I am not not a spy, but sometimes I feel like one. Especially since I started using a really neat tool in my gmail a few months ago.
It’s called Signals and its main function is telling you more about how people interact with the emails you send. A little desktop alert pops up when they open them, telling you how often and when they click on a link inside your email. It’s kind of like lite email marketing software for your regular emails.
When I installed it, I thought it was just schticky way to get information about other people that I don’t really need. The reality is that it’s not critical to me to have this info about the vast majority of my emails. Yet I’ve since found that Signals has been very useful to me in a few business situations and I now would not want to be without it.
For example, I knew that an old client was obviously actively considering an offer I made to them a while ago, as they suddenly reopened the last email I sent to them (6 weeks ago) several times in one day. This alerted me that this was a good time to get back in touch with them.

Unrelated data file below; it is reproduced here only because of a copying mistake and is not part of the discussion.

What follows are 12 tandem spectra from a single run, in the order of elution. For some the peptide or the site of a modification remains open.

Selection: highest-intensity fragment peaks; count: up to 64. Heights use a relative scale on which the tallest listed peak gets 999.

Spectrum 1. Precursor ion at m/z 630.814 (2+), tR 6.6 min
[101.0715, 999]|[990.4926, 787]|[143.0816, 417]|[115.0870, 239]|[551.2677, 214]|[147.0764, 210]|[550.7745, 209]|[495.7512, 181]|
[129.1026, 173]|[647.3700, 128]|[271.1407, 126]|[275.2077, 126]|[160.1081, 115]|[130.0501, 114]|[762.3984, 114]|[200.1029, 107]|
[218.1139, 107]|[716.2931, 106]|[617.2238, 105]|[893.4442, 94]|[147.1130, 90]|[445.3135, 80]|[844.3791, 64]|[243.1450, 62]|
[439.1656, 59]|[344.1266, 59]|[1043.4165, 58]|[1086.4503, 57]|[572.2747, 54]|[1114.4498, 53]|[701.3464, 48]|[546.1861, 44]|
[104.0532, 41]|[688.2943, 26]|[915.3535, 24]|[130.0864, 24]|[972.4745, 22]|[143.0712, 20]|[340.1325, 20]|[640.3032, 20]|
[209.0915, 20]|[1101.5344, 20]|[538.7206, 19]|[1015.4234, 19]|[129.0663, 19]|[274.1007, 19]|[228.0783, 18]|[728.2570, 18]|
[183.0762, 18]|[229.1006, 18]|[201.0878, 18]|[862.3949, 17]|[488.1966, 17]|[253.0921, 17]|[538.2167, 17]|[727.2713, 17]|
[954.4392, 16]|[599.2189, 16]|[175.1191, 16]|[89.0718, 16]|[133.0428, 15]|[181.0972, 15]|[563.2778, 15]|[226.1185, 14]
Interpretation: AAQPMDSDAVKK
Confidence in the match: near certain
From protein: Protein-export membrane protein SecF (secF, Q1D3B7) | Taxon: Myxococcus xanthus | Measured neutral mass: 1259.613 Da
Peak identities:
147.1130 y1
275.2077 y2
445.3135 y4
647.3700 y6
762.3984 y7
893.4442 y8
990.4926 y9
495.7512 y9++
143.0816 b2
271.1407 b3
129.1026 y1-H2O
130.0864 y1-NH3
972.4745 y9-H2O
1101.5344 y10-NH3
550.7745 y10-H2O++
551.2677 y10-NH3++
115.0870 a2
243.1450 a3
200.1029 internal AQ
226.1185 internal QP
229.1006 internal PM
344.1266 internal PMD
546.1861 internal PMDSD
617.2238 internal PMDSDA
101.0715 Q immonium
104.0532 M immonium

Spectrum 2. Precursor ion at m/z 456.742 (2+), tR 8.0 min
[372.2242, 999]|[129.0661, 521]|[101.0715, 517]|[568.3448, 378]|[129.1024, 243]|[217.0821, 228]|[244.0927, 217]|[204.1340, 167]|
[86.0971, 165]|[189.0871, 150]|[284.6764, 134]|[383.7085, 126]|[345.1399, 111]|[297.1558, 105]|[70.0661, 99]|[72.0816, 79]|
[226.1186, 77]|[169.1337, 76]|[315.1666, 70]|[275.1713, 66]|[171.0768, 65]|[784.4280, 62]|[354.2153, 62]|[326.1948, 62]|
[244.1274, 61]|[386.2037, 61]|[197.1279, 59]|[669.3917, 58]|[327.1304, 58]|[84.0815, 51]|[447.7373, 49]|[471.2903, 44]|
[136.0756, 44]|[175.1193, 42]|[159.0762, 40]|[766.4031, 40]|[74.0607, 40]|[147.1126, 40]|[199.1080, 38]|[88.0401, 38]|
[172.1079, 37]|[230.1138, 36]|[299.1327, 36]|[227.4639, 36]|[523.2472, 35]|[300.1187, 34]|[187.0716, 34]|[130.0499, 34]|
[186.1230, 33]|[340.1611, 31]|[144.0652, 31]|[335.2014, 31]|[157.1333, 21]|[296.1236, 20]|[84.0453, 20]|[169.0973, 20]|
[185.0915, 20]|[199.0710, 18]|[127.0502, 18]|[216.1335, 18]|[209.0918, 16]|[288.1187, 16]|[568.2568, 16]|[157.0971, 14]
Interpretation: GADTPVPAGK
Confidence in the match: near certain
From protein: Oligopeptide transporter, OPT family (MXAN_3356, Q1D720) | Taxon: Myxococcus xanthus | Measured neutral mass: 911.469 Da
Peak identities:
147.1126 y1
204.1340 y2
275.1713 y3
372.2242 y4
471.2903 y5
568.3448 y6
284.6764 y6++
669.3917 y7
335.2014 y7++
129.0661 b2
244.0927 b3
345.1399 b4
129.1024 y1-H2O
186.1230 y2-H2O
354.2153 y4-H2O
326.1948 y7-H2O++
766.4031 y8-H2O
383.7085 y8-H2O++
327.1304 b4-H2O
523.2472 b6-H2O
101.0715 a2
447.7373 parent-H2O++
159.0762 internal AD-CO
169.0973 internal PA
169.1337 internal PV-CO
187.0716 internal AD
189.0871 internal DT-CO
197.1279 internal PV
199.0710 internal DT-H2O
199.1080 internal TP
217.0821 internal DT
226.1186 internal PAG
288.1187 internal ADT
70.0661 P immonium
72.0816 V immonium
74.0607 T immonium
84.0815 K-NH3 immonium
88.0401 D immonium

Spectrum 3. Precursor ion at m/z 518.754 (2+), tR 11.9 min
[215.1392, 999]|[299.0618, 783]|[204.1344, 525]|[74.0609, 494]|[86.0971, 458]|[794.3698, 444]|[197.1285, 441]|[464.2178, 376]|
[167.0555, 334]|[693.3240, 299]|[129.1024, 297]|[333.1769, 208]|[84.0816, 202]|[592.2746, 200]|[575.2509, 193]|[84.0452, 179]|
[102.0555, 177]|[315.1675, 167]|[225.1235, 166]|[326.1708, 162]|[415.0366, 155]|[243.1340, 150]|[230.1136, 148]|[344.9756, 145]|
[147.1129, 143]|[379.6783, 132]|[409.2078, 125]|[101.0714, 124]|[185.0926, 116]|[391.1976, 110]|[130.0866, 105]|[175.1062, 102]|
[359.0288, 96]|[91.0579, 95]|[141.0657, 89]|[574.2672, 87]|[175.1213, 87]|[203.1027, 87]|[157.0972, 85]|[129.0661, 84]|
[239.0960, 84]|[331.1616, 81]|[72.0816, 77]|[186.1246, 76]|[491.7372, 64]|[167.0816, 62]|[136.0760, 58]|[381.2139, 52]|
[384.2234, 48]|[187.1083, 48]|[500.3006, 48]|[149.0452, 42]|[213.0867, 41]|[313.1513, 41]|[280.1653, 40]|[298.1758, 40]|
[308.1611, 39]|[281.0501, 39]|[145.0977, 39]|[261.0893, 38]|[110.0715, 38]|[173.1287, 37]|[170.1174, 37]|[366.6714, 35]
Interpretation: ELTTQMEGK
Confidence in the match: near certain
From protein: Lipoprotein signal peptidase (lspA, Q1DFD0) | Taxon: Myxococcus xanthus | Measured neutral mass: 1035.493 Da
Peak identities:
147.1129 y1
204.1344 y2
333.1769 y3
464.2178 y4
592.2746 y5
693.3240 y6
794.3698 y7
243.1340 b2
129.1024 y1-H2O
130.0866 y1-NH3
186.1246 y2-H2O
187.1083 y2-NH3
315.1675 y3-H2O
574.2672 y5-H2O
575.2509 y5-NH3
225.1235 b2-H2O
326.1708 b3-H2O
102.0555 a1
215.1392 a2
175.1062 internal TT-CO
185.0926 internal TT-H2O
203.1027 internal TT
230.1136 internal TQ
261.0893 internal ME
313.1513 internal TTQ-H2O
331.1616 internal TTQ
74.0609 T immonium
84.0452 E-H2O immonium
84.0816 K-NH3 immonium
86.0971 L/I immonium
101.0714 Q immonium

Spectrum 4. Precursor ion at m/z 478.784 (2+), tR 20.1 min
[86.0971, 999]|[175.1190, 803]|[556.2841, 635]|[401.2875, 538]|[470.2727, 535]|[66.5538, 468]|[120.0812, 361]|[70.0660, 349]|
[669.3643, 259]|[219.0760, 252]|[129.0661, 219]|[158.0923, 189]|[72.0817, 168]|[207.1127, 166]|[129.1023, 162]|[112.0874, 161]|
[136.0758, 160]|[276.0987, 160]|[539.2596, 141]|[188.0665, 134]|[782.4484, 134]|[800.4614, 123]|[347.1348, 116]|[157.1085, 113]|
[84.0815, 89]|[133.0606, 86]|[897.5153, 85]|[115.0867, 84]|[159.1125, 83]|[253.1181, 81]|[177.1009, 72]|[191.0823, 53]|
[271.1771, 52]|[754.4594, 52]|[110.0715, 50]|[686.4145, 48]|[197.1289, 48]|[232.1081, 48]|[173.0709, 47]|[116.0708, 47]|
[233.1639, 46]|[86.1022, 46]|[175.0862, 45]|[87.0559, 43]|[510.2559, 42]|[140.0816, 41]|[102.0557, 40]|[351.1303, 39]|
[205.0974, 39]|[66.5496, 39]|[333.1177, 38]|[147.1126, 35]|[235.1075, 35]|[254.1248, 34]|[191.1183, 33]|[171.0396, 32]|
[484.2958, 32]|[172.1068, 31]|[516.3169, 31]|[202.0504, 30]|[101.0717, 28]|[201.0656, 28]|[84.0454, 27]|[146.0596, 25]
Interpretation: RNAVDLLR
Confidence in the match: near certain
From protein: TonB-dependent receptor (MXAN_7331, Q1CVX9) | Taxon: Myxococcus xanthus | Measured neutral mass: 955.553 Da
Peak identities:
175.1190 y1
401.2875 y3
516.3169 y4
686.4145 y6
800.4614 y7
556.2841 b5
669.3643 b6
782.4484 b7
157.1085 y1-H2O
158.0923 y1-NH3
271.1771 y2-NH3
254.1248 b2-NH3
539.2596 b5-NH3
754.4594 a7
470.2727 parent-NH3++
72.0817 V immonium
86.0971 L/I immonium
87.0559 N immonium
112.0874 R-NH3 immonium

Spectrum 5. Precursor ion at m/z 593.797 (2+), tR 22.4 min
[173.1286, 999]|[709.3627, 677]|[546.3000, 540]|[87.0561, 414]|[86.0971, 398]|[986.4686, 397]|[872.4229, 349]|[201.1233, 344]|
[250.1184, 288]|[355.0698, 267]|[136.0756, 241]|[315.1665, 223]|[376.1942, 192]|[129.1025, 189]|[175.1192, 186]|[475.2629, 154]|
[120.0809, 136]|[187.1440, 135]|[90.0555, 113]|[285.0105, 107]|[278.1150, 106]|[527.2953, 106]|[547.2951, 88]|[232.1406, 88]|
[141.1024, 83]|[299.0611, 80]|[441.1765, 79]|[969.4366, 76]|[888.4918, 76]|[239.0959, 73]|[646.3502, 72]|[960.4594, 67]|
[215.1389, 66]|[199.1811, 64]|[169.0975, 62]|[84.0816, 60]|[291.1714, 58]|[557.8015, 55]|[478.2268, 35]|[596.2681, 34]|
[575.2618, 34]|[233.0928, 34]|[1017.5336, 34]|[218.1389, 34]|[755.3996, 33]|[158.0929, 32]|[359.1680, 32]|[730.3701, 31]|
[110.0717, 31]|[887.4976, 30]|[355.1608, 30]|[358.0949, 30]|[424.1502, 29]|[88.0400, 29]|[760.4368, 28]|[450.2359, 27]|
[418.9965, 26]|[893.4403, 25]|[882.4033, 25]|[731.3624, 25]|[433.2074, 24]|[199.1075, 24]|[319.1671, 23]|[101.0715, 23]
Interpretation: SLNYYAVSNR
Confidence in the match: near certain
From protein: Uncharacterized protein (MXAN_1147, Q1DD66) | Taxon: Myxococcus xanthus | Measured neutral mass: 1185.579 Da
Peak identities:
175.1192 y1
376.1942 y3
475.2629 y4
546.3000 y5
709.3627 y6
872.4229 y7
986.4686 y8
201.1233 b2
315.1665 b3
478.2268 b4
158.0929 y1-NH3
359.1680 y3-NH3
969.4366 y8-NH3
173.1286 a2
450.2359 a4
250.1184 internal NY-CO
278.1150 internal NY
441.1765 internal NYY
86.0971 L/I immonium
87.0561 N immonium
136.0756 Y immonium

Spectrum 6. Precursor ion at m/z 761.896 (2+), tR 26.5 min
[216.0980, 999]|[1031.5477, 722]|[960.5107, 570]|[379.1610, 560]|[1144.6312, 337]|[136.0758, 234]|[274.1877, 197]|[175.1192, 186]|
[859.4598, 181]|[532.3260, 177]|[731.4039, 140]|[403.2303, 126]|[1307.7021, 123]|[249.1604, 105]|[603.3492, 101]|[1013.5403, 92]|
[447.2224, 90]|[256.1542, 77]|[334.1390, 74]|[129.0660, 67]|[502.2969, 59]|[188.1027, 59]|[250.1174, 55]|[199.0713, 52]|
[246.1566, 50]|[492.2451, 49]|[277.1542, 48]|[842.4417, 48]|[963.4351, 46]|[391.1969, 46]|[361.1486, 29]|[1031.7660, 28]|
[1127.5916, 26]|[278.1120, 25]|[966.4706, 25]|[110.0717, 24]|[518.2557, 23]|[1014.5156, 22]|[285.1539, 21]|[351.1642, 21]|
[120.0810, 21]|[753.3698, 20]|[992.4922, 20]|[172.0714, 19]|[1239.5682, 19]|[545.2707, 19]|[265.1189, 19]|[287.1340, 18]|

Now that I am about to launch a big PR campaign for a client, I expect that Signals will let me know which of the emails that I’m sending to influencers and VIPs are actually being opened, read, and considered.
The basic service is forever free, though they give you a free 1-month trial of their full service when you sign up with my link. After that, you go back to the basic service, which is probably all you need.
Wishing you a great day,
PS. Using software to track email interactions is definitely not spying, but it does feel a little bit that way to know more about what other people are doing than they realize you know. But now the whole world knows that I use Signals, so I guess my career in espionage is over!